On a contemporary note you will find l’Abbé Pierre (the founder of Emmaüs), Bernard Pivot and Bernard Lacombe (former footballer and former manager of the Olympic Lyonnais club).

Have some fun and try to see if you can find a smoking pipe, goldfish in a bowl, a pair of glasses and a feather quill in an inkpot.
Sight description based on wikipedia
Ancient Theatre of Fourvière (Amphitheatre Gallo-Romain)

9) Ancient Theatre of Fourvière (Amphitheatre Gallo-Romain) (must see)

There are a lot of interesting vestiges of ancient Lyon to visit and one of the best of them is the Amphitheatre Gallo-Romain at the foot of the Croix-Rousse Hill.

The theatre, which was first built in around 19AD, during the reign of Emperor Tiberius, was also called the Amphitheatre des Trois Gaules, as one of its purposes was to serve as a federal sanctuary of the Three Gauls. Each tribe was represented, which helped keep them loyal to the Roman emperor.

Other than that, the theatre was used as were all such places in Roman times – as a place of entertainment. Plays were put on and famous battles or important events were acted out. The theatre was also used for public executions.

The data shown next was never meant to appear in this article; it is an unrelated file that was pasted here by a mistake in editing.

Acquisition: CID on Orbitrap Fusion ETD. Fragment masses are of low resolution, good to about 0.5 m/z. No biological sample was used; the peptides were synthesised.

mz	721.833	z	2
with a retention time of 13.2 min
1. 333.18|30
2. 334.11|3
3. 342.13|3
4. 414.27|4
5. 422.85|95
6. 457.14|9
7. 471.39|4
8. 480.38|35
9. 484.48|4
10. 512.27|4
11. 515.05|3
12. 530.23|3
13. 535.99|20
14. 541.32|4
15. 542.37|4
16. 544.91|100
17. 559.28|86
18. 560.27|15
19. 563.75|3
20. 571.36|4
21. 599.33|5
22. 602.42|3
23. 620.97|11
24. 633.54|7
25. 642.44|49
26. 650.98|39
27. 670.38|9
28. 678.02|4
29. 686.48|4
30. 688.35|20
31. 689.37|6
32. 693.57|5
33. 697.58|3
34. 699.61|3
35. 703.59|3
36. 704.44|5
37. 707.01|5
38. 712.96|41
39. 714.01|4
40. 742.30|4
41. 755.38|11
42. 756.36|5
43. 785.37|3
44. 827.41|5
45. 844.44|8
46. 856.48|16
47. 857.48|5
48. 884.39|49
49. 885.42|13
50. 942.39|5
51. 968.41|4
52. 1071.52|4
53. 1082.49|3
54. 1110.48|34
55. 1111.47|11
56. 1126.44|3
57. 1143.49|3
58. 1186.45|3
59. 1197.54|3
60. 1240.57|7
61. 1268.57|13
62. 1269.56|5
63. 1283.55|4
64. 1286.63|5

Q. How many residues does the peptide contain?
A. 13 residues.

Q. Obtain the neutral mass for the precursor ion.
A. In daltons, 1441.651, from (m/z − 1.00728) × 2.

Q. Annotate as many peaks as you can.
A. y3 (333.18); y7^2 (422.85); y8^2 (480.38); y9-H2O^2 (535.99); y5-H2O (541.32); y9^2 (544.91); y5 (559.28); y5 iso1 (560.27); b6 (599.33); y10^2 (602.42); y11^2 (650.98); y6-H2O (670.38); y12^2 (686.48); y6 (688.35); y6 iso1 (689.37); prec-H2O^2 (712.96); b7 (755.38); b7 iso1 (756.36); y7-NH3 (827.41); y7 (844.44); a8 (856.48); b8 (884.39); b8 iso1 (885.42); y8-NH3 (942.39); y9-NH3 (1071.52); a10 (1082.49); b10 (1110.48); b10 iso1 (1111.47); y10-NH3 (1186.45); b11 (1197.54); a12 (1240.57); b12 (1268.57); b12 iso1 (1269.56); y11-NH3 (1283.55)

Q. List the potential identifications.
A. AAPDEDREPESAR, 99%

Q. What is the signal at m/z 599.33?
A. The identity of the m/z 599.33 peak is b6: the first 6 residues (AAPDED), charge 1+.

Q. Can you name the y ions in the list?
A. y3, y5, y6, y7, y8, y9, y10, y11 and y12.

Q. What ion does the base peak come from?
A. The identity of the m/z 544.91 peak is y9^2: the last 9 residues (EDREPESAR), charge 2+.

The original amphitheatre wasn’t very large; it had room for about 1800 spectators. The basement was made up of three elliptical walls joined by cross-walls and a channel around the oval central space.

In around 230 the theatre was enlarged, with two new galleries being added, bringing the seating area up to 20,000 places. At the end of the Gallo-Roman era the theatre was abandoned and fell into ruin, with parts of it being built on.

Archaeological digs between 1956 and 1976 uncovered the remains that you can visit today in the Jardin des Plantes.
Traboules de la Croix Rousse

10) Traboules de la Croix Rousse (must see)

The Traboules de la Croix-Rousse are an interesting way to get from the bottom of the hill to the top. They will also take your mind off the very steep gradient!

Ok, so just what is a traboule? It comes from the Latin “trans ambulare”, which roughly translated means “to pass through”. It is a regional word – if you talk about “traboules” in Paris for example, no-one will know what you are talking about!